MLB

These Aging MLB Players Are the Oldest in the League

They aren’t as old as Leroy “Satchel” Paige, who played professionally until age 59. Or Charley O’Leary, the shortstop who came out of retirement at the 58 to pinch-hit. But the modern player has a shorter shelf-life than those of yesteryear for many reasons. Today, while many of those over 35 no longer cut it in the majors, there are still some who contribute to their teams. These are the oldest MLB players today.

The 38-year-olds

Currently, five active MLB players are 38 years old: Curtis Granderson, an outfielder for the Marlins; Rajai Davis, an outfielder with the Mets; Pat Neshek, a reliever with the Phillies; CC Sabathia, a starter for the Yankees; and outfielder Nelson Cruz of the Twins. Each has served 14 or more years in the MLB.

Rich Hill, 39 years old

On the injured list since mid-June, Rich Hill will be ready to pitch by early September (hopes the Dodges). The left-hander was chosen in three MLB drafts prior to signing in 2002. He made his first MLB start as a Cub in 2005. With a 65-42 win-loss record and a 3.84 ERA, he’s thrown 993 strikeouts.

The 39-year-old has suffered quite a few injuries. In recent years, he’s had recurring issues with blisters on his pitching hand. He also recently experienced his second injury of the season, a flexor strain. In the final year of his three-year, $48 million contract with Los Angeles, whether he’ll retire or seek another year or more of play is yet unknown.

Albert Pujols, 39 years old

At 39, Albert Pujols is still slugging away. He spent the first half of his career as a Cardinal. Throughout the second half, he’s been with the Angels and will most likely retire there. During his career, which began in 2001, Pujols has garnered his place in MLB history, recently reaching 650 career home runs. This puts him in sixth place on the top home run hitters list.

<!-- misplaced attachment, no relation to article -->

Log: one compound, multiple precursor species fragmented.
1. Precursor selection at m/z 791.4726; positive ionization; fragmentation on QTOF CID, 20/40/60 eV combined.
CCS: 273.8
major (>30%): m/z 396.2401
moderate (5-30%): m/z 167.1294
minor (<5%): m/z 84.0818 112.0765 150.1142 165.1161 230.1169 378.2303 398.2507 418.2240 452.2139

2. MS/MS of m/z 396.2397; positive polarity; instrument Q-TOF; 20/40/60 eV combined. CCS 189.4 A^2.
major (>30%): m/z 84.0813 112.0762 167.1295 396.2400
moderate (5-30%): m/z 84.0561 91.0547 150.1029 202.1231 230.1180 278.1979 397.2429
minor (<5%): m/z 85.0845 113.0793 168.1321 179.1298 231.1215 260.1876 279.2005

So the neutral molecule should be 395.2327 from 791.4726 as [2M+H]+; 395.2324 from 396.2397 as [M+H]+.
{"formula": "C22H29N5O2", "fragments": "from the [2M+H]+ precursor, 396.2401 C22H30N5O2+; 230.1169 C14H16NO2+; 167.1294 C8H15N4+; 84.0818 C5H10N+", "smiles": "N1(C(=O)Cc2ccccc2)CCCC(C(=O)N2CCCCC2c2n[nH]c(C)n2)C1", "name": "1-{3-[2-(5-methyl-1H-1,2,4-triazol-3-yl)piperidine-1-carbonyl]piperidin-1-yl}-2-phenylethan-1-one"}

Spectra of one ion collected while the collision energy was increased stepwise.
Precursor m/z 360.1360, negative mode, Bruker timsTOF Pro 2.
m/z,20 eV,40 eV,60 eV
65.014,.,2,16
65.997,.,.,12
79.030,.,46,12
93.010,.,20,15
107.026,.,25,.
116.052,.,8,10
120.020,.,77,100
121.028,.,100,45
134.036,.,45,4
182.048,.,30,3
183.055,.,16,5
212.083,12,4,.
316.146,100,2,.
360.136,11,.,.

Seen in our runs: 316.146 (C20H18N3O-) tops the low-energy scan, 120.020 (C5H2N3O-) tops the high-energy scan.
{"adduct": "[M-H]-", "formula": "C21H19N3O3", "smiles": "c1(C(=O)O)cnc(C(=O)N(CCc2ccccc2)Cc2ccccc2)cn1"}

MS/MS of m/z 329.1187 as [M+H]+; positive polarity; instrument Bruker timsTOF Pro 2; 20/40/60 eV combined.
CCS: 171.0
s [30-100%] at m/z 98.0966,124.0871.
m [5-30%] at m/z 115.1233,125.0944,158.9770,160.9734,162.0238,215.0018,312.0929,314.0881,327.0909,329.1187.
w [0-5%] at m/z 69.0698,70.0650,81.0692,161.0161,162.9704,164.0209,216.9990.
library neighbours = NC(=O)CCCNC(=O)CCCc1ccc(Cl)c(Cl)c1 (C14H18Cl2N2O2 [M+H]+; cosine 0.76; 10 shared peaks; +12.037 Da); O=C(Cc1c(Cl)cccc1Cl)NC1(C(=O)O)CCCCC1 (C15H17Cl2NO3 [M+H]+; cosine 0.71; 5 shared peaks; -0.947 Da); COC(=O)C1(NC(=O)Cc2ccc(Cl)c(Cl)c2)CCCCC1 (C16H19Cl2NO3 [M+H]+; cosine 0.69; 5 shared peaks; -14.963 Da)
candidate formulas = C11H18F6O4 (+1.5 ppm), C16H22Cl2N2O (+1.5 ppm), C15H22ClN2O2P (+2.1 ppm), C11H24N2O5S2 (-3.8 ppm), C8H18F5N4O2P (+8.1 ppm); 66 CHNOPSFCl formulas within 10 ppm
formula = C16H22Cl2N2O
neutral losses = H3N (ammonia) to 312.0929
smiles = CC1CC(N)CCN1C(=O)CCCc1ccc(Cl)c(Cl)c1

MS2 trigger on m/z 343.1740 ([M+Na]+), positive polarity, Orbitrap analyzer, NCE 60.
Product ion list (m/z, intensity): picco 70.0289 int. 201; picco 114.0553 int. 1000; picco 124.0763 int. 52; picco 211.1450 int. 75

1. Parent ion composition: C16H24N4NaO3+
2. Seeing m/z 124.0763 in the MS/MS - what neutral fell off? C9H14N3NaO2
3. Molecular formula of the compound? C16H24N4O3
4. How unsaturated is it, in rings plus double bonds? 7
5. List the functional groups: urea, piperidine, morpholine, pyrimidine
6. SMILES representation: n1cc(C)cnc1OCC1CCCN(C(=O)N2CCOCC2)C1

With 11 more, he’d top Willie Mays’ record, pushing him to fifth. He is the only player in history to have hit 650 career home runs and 650 doubles.

Fernando Rodney, 42 years old

Fernando Rodney’s debut came in May 2002 for the Detroit Tigers. Following the retirement of pitcher Ichiro Suzuki, Rodney, 42, is the most senior active MLB player. The right-handed reliever signed with the Nationals to Triple-A ball in early June of this year. He was called up by the end of the month.

Known for throwing a purposeful fluctuating fastball, his pitches continue to clock as high as 99 miles per hour, despite his age. Oh, about that tilt to his cap; he wears it that way in honor of his dad, a Dominican fisherman, who died just days prior to Fernando’s debut in the majors.

Bartolo Colon, 46 years old

With all due respect, there is one player who does not want to retire, is a free agent, but remains yet unsigned this season. Bartolo Colon, now 46, debuted with the Cleveland Indians in 1997. He’s bounced all over, having pitched for 10 different franchises.

The “Big Sexy” had his last stint as a Texas Ranger in 2018. He has a lifetime win-loss record of 247-188 having thrown 2,535 strikeouts. The latest team rumored to consider him was San Francisco, who were at risk of losing, but as of yet still have Madison Bumgarner on their payroll.